For many of us, the world is falling apart. A large section of the populations is struggling to survive without income, while in “essential” sectors, such as healthcare, retail, and transportation, employers are working their employees into the ground to keep up with the booming demand.
Depending on the source, anywhere from 50% to 78% of US workers live paycheck to paycheck– and the general consensus is with the higher of those numbers. The vast majority of Americans also have no emergency savings. When your workplace folds up or is ordered to close, and you find yourself quarantined at home with no income, what are you to do?
For those not in quarantine and able to job search, there are now hundreds of desperate job seekers for every opening. Initial reporting suggests that we may to see higher rates of unemployment than the Great Depression.
Meanwhile, in essential sectors employees are working back to back shifts and getting more hours than ever before. On the surface, the solution is fairly obvious– hire the newly unemployed to fill the need in essential industries. Unfortunately it’s not that simple.
Some of these positions, such as those in healthcare, require years of special education. Others are extremely fast paced, and not suitable for many workers. And then there’s the fact that in some essential industries, businesses just aren’t hiring. Why pay twice as many people when you could just work the ones you have into the ground? Workers now have more motivation than ever to avoid being unemployed, so it’s not like they’re going to quit.
In the case of my own workplace, several competitors have folded up as a result of the epidemic. They’re not coming back. Due to that and the large number of people sheltering at home in small villages accessible only by aircraft, our business has increased more than 200%.
We’ve been begging upper management to authorize us to hire more employees to deal with the increase. So far we’ve been told that “it would be a shame to have to lay anyone off, so we’re not creating any new positions at this time.” That leaves us handling twice as much freight with a crew that was already understaffed when this started. There’s so much work that I could easily work more than 16 hours a day– and I sometimes do.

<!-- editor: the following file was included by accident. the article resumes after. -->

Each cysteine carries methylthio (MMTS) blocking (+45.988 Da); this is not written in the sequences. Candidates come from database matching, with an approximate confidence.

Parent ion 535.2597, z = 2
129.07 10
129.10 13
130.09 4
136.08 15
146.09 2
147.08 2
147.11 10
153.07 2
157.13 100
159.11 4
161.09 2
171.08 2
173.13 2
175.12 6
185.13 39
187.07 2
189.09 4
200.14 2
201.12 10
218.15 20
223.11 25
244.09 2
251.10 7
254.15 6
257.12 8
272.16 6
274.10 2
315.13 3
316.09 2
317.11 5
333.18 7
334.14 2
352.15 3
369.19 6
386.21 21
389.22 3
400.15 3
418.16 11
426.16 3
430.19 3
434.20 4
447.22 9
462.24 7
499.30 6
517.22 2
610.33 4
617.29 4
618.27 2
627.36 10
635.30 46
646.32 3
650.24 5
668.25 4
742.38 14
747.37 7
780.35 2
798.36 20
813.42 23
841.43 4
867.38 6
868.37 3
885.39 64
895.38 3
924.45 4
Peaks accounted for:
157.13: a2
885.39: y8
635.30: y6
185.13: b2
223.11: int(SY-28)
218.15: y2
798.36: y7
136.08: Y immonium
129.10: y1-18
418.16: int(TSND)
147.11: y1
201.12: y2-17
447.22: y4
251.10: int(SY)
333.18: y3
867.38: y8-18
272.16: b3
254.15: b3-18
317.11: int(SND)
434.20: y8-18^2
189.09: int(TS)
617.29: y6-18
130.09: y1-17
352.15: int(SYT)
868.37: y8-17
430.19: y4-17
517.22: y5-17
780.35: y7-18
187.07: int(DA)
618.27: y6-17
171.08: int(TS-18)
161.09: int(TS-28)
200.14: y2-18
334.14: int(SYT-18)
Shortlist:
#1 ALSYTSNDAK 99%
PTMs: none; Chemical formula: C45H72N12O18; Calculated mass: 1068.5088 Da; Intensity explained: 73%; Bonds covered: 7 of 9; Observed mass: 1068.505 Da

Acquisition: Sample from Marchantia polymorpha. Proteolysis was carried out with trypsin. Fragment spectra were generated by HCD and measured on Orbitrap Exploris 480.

This Is Not Sustainable
It goes without saying that things cannot continue like this. We– both on the personal level, and on the national level– cannot go on as we are. We’re teetering on the brink of collapse.
Many people are unable to buy food, pay their bills, or afford medication. Businesses have seen their revenue streams dry up as their customers limit all non-critical spending. Essential employees are being asked to work 60, 70, or 80 hours a week to support the booming demand for their employers’ services.
This is not due to the virus alone, or to states’ and governments’ response to it. This is a result of the system we live under, and it has been slowly creeping up on us for decades. The rich grow richer, the poor grow poorer, and more and more of the population slips below the poverty line. In effect, most of us are drowning so that a few– the Jeff Bezoses and Waltons of the world– can claim the majority of the dry land.
This Affects You Too. Yes, You
You may still be quite comfortable with everything going on in the world. You may not have lost your job, or been put on indefinite leave, and you may not work in a sector that has seen demand double or triple as a result of the pandemic. And in that case, I’m happy for you. But this has repercussions for you too.
If you’re an author, or indeed any type of content creator, you may have noticed major changes in your revenue stream. Ebook sales are up in some markets, if you can snag readers’ interest. Paperback sales are way down as suppliers and brick-and-mortar booksellers fold up. And overall a massive drop in income for many of your readers/backers/Patreon supporters means a drop income for you.
Even if you’re not a creator, it’s no secret that the middle class is shrinking and will continue to do so if current trends continue. Printing more money and doling out a round or two of stimulus checks will do little to mitigate the crisis. (In fact, it’s arguable that printing more money is only going to exacerbate the problem.)
To revisit the land metaphor, we do not need to dredge low-quality land out of the bog; we need to do something about the 1% of land owners who are hoarding 99% of the dry land while everyone else struggles to tread water. Anything less is going to put us right back where we are now.
1 thought on “Part II: Where Do We Go From Here?”
Pearl Warraven says:
“Marat, we’re poor, and the poor stay poor.
Marat, don’t make us wait anymore.
We want our rights, and we want them now ….
Marat, we want our Revolution Now!”